Sleep Literature Updates

Cognitive Unbinding: A Neuroscientific Paradigm of General Anesthesia and Related States of Unconsciousness

A very interesting review that explores the concept of cognitive unbinding. “It is concluded that cognitive unbinding is a viable neuroscientific framework for unconscious processes across the fields of anesthesiology, sleep neurobiology, neurology and psychoanalysis”.

http://www.ncbi.nlm.nih.gov/pubmed/24076246

Measuring Sleep: Accuracy, Sensitivity, and Specificity of Wrist Actigraphy Compared to Polysomnography

Actigraphy is overall a useful and valid means for estimating total sleep time and wakefulness after sleep onset in field and workplace studies, with some limitations in specificity.

https://www.ncbi.nlm.nih.gov/pubmed/24179309

Self-Reported Sleep Disturbance is Associated With Lower CD4 Count and 24-Hour Urinary Dopamine Levels in Minority Women Living With HIV

A study 139 low income women with HIV found that after controlling for HIV viral load, length of time with HIV, HAART adherence, perceived stress and depression, greater sleep disturbance, by self-report, was associated with lower CD4 count and lower levels of dopamine. Poorer overall sleep quality, measured by PSQI, was marginally associated with CD4 count.

http://www.ncbi.nlm.nih.gov/pubmed/23850225

Disturbed Sleep and Inflammatory Cytokines in Depressed and Nondepressed Pregnant Women: An Exploratory Analysis of Pregnancy Outcomes

Self-reported sleep and plasma cytokines were obtained in a cohort of depressed and non-depressed pregnant women at 20 and 30 weeks gestation. Among depressed women, short sleep duration was associated with higher IL-8, while poor sleep continuity was associated with higher IL-6. Higher IFN-gamma was associated with increase risk of pre-term birth in depressed women.

http://www.ncbi.nlm.nih.gov/pubmed/23864582

Acute Sleep Restriction Reduces Insulin Sensitivity in Adolescent Boys

In a randomized cross-over design, 21 healthy normal weight males underwent 3 consecutive nights of sleep restriction (4 hr/night) and long sleep (9 hr/night). Pre– and post-prandial glucose, insulin and other metabolic markers were obtained. Fasting insulin, fasting C-peptide and post-prandial C-peptide were higher in sleep restriction condition than long sleep. HOMA-IR was also higher under sleep restriction.

http://www.ncbi.nlm.nih.gov/pubmed/23814346

Habitual Shortened Sleep and Insulin Resistance: An Independent Relationship in Obese Individuals

Non-diabetic, overweight/obese participants who were insulin-resistant or insulin-sensitive underwent an oral glucose tolerance test.  Individuals reporting short habitual sleep duration (<7 hours/night) were more likely to be insulin-resistant than insulin-sensitive.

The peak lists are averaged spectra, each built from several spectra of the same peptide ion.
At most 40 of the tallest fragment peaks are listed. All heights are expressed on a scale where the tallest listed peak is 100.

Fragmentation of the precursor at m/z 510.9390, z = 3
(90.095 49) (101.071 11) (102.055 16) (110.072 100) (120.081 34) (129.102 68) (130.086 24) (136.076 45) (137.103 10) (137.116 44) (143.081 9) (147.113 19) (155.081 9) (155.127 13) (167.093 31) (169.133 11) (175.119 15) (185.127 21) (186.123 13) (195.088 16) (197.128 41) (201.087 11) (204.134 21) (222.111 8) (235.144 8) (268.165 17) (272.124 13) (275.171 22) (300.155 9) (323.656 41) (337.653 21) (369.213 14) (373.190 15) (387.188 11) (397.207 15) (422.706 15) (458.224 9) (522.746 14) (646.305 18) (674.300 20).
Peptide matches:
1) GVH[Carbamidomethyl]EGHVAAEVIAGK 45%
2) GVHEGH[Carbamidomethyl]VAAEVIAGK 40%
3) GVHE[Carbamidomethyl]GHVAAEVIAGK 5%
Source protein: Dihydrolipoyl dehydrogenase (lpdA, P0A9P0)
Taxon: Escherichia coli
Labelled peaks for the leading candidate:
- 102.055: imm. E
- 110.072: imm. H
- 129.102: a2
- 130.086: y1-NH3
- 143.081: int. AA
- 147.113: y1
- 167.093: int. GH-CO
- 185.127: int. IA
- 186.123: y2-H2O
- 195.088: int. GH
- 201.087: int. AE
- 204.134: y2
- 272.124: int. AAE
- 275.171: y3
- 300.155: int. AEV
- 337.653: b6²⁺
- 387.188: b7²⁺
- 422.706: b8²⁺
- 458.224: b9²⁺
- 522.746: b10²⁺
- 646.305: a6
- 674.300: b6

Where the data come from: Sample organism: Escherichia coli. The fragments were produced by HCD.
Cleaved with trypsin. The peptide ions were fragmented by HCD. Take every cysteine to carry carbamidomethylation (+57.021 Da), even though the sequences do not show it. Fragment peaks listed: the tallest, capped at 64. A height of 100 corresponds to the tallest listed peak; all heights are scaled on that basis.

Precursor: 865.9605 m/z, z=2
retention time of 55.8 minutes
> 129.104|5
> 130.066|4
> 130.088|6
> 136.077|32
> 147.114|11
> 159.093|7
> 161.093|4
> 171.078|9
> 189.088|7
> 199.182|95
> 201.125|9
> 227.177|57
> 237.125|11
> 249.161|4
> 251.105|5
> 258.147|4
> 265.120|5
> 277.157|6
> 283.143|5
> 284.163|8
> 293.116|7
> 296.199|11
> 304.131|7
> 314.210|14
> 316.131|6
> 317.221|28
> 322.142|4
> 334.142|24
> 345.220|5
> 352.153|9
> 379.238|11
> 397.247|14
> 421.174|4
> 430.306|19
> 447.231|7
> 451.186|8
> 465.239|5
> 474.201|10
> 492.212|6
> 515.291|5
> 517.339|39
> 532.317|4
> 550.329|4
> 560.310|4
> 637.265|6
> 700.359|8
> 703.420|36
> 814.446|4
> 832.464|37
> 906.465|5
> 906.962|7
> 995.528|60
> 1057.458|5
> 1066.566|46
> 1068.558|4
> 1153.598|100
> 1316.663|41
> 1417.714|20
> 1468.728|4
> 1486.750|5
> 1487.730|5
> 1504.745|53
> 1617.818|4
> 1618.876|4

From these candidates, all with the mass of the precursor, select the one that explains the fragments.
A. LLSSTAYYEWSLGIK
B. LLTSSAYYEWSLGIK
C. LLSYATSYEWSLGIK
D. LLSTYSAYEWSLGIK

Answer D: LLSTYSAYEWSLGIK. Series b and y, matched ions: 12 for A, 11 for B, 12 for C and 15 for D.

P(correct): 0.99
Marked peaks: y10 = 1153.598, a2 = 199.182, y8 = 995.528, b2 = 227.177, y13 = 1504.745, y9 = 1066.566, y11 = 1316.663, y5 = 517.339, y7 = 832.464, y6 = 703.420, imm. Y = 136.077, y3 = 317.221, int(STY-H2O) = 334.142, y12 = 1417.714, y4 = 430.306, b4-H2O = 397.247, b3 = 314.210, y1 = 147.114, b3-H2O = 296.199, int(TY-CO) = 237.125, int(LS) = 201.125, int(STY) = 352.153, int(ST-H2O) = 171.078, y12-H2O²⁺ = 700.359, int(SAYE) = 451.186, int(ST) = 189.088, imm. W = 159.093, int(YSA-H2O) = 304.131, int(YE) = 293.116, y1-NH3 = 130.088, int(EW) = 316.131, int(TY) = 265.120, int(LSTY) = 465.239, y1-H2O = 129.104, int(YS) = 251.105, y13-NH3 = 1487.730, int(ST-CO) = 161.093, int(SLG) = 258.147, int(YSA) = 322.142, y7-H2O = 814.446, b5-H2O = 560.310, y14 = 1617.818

http://www.ncbi.nlm.nih.gov/pubmed/23849514

Occurrence of Rapid Eye Movement Sleep Deprivation After Surgery Under Regional Anesthesia

This study shows that postoperative reduction of REM sleep occurs after surgery with general anesthesia as it does with regional anesthesia.

http://www.ncbi.nlm.nih.gov/pubmed/23460574

Advanced Sleep Schedules Affect Circadian Gene Expression in Young Adults with Delayed Sleep Schedules

Twenty-one young adults had their blood drawn 1.5 hours before and 1.5 hours after the estimated time of dim light melatonin onset (DMLO). Participants were randomized to one week of either 1-hour morning blue light exposure or comparable dim light exposure; circadian genes were assessed. Analyses revealed significant changes in gene expression of 10 circadian genes in response to sleep-wake schedule advancement and morning blue-light stimulation.

http://www.ncbi.nlm.nih.gov/pubmed/23562184

One Night On-Call: Sleep Deprivation Affects Cardiac Autonomic Control and Inflammation in Physicians

Fifteen healthy residents in Internal Medicine were studied before and after one night on-call (i.e., acute sleep deprivation (ASD)) at rest and during gravitational stimulus. ASD was associated with modulation of sympathovagal balance toward sympathetic activation and increased levels of IFN-gamma compared to baseline. ASD was unrelated to changes in blood pressure variability and baroreflex sensitivity.

http://www.ncbi.nlm.nih.gov/pubmed/23601527

Selective Slow Wave Sleep But Not Rapid Eye Movement Sleep Suppression Impairs Morning Glucose Tolerance in Healthy Men

Sixteen healthy men underwent 3 experimental conditions in a cross-over design: SWS suppression, REM-sleep disturbance, and regular sleep; a glucose tolerance test was obtained the following morning. Morning plasma glucose and serum insulin responses were selectively increased and postprandial insulin sensitivity was reduced after SWS suppression. Disturbed REM had no effect on glucose homeostasis.

http://www.ncbi.nlm.nih.gov/pubmed/23602132